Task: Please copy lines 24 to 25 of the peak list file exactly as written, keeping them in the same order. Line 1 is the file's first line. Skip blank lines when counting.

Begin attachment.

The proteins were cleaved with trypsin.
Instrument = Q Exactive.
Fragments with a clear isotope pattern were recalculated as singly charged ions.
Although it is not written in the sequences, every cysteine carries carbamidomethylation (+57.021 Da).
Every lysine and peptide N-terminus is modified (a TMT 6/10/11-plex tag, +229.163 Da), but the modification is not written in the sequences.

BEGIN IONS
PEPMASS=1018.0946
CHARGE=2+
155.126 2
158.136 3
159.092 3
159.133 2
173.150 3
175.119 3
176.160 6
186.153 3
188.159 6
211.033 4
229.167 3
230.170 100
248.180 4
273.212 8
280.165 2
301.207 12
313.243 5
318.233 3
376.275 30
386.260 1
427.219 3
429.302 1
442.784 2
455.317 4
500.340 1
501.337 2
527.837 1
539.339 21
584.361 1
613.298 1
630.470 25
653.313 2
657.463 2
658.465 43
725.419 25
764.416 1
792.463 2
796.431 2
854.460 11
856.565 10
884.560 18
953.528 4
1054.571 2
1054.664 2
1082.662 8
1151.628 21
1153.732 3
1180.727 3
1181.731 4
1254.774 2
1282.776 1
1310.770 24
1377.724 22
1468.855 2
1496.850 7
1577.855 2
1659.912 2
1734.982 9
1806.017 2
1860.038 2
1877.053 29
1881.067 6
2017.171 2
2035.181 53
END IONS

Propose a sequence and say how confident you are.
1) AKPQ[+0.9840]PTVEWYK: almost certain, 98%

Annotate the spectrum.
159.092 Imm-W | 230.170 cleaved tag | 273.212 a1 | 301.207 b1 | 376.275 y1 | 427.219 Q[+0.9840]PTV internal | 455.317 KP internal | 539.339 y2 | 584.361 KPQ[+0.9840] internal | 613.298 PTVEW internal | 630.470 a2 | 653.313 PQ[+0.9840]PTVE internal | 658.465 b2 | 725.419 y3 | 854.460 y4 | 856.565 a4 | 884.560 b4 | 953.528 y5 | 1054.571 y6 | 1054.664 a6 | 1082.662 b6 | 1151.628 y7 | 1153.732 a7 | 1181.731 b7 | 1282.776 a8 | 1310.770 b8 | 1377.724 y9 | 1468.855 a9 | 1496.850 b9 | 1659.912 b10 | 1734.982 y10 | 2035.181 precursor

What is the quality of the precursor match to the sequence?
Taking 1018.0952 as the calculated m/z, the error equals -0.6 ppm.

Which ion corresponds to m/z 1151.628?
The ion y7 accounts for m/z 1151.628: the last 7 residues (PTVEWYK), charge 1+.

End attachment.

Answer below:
301.207 12
313.243 5